- Add the imported rule chain Check is ESP32 firmware synced to Root Rule Chain. Open Root Rule Chain, drag and drop from nodes list rule chain node and select Check is ESP32 firmware synced from dropdown list.
To the added node should be connected two links:
- From Message Type Switch with link type Attributes Updated
- From Save Attributes with link type Success
Such rule configuration allows to compare received firmware version after it was updated in the next cases:
- After flashing ESP32 by a new firmware through OTA.
The new value of firmware version is sent by ESP32 after restarting (as client attribute currentFwVer) and pass through Post attributes link in the rule chain.
- After the user save the new OTA configuration in the widget.
The new value of firmware version passes through Attributes Updated link in the rule chain as server attribute lastTargetFwVer.
- Download and import OTA widgets (ThingsBoard v3.x) or OTA widgets (ThingsBoard v2.x) widgets group to Widgets Library to allow specifying of firmware URL and version and send OTA configuration to ESP32.
Download and import OTA for ESP32 (ThingsBoard v3.x) or OTA for ESP32 (ThingsBoard v2.x) dashboard to Dashboards Group. The dashboard has the alias ESP32_OTA_alias for the devices with type ESP32_OTA.
It allows to show on the dashboard a list of ESP32 with OTA support and the current firmware state (synced or not synced) for every device in the list.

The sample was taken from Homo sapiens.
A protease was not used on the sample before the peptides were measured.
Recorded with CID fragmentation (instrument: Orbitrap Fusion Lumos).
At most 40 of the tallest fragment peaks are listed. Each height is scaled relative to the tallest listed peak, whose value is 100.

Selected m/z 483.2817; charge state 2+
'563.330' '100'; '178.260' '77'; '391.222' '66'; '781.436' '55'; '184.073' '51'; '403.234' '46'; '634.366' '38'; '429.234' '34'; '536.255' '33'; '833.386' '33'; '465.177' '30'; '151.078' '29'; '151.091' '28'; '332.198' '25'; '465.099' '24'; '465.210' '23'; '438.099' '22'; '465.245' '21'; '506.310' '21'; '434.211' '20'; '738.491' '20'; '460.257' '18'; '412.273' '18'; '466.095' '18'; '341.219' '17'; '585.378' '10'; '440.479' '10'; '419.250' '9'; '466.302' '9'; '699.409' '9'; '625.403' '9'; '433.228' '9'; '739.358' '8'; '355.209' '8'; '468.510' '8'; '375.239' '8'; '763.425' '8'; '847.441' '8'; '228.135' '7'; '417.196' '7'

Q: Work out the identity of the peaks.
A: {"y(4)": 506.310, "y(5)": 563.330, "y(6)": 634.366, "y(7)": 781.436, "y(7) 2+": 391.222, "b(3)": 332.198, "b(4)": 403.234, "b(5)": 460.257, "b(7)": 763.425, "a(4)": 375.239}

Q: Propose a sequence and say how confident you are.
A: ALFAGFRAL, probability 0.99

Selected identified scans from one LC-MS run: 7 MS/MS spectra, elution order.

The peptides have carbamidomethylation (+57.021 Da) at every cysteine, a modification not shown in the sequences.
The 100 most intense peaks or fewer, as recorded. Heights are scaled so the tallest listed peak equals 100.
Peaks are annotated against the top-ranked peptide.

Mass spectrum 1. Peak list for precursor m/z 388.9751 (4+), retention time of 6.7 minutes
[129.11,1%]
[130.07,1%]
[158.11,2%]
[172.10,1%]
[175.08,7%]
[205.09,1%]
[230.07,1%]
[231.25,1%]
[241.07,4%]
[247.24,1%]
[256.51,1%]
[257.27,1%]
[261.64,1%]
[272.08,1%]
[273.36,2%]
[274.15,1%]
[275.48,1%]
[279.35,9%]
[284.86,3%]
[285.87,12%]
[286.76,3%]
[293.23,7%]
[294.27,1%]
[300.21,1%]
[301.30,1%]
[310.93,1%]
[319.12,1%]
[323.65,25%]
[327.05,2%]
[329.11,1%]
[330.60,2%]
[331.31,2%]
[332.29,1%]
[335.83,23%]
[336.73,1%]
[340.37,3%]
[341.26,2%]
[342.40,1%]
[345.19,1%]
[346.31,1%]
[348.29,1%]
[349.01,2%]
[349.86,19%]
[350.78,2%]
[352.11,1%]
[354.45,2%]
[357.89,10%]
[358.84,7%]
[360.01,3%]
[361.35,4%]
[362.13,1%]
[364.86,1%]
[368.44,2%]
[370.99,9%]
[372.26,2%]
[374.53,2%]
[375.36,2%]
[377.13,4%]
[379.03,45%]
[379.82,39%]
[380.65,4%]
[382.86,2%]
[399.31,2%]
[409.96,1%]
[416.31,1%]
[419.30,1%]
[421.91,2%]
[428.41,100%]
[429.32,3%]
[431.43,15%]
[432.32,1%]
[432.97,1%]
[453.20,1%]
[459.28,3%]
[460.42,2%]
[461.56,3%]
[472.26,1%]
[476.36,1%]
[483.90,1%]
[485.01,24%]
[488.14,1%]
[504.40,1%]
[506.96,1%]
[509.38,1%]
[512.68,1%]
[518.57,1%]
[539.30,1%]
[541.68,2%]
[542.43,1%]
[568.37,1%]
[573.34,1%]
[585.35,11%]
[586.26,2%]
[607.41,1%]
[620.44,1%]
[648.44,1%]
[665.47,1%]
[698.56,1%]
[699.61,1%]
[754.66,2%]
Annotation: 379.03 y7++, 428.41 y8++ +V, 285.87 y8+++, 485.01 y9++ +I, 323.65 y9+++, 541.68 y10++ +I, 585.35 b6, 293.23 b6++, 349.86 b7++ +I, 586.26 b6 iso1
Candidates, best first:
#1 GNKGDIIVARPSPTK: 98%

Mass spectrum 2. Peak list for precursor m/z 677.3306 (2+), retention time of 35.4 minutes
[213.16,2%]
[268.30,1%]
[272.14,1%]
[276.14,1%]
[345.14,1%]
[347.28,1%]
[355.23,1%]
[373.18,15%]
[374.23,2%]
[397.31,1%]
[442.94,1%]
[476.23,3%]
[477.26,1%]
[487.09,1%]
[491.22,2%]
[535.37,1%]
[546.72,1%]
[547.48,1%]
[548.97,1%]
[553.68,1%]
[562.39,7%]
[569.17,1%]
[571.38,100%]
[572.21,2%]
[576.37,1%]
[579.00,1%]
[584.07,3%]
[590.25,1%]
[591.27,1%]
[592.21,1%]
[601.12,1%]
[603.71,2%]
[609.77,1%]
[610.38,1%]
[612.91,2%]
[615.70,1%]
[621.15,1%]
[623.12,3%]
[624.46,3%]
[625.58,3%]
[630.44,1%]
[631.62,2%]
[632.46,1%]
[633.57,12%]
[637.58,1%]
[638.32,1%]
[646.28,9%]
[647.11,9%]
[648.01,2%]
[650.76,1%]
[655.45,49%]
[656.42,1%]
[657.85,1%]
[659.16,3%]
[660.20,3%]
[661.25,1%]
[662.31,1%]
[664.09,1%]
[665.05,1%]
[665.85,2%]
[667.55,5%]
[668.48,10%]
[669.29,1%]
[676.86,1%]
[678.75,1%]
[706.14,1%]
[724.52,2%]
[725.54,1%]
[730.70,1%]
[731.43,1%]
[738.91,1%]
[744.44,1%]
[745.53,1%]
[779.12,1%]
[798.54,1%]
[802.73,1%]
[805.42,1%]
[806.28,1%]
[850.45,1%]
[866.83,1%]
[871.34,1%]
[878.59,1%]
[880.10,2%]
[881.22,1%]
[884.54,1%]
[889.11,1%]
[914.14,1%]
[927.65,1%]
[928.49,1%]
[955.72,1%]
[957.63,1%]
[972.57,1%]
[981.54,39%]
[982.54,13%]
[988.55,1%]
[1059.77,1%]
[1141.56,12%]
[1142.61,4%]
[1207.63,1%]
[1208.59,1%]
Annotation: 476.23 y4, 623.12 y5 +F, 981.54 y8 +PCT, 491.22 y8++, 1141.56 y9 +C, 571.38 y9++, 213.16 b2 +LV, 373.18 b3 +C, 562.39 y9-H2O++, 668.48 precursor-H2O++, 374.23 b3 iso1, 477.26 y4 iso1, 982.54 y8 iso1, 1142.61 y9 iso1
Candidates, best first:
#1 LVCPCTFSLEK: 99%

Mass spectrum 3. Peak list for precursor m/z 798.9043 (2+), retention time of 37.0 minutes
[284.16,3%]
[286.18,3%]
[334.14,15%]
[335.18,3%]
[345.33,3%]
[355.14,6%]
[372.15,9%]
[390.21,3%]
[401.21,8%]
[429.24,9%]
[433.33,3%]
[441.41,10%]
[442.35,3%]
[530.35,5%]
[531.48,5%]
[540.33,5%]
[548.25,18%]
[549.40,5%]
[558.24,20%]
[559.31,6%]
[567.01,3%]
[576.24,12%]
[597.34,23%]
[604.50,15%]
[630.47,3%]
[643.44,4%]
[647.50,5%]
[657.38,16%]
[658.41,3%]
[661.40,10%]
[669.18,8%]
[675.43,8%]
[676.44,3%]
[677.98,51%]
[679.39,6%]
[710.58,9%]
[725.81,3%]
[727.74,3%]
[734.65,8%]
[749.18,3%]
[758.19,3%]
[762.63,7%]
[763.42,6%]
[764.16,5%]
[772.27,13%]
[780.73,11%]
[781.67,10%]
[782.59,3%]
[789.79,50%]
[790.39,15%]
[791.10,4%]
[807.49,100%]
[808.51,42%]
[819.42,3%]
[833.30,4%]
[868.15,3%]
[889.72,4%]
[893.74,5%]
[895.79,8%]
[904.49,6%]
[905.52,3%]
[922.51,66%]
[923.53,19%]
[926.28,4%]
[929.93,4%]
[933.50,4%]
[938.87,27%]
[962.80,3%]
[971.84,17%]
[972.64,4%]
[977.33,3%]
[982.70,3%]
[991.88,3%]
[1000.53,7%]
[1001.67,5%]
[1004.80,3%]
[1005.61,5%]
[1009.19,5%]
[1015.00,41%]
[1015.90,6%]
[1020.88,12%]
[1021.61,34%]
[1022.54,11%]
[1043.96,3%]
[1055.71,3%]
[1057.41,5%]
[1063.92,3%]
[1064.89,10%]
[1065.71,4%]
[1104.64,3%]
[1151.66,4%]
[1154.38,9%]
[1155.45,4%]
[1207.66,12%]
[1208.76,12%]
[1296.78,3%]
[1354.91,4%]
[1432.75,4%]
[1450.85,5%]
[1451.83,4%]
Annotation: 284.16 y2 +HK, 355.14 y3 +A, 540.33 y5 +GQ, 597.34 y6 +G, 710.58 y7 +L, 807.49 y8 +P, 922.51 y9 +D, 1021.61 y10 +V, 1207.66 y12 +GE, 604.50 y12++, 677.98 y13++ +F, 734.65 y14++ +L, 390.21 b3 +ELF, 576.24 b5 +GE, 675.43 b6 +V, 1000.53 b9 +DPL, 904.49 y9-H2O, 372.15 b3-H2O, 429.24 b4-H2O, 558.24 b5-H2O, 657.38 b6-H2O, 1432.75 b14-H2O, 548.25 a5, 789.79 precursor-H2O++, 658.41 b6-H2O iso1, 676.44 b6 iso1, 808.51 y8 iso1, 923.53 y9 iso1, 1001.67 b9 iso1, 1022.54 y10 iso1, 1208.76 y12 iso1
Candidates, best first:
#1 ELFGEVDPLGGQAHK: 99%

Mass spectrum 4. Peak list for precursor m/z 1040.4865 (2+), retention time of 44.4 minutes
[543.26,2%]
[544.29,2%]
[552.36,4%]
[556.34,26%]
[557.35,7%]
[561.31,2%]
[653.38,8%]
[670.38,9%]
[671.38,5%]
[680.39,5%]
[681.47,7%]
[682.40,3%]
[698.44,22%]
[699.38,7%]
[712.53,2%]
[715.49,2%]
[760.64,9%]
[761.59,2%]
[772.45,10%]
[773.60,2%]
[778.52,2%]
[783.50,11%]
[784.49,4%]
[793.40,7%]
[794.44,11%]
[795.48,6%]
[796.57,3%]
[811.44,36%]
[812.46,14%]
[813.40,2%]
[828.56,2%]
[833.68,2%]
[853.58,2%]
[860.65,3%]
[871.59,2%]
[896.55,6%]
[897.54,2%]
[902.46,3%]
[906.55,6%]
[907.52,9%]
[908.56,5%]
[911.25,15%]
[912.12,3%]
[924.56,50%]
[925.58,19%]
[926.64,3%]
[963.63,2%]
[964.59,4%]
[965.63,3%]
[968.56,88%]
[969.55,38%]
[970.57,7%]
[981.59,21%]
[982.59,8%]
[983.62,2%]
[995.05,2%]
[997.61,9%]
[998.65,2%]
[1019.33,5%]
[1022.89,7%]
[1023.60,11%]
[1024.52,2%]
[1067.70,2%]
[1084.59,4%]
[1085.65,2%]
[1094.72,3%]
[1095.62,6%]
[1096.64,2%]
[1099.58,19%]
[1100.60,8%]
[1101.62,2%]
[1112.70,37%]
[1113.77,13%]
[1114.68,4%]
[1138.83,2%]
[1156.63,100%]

User can change and update OTA config of any ESP32 form the list by clicking ‘Select OTA configuration’ control in the last column.
Because of only one device with type EPS32_OTA was created, the table contain only one row. If a new device with type ESP32_OTA is added, then it will appear in the dashboard’s entity table automatically.
Configure and flash firmware for ESP32 factory partition
- Clone the sample’s sources from ESP32 OTA ThingsBoard repository.
- Go to the directory with the cloned project and configure MQTT broker address, Wi-Fi credentials, etc.
Open the terminal and execute next command:
In the opened menu select ThingsBoard OTA configuration sub-menu and enter the valid parameters to the fields:
- WiFi SSID - login of your WiFi access point
- WiFi Password - password of your WiFi access point
- MQTT broker URL - ThingsBoard MQTT endpoint
- MQTT broker port - ThingsBoard MQTT port
- MQTT access token - device’s access token in ThingsBoard
Save the configuration and select Exit to return to the main menu.
- Select Serial flasher config sub-menu and change Default serial port, Default baud rate and Flash Size parameters: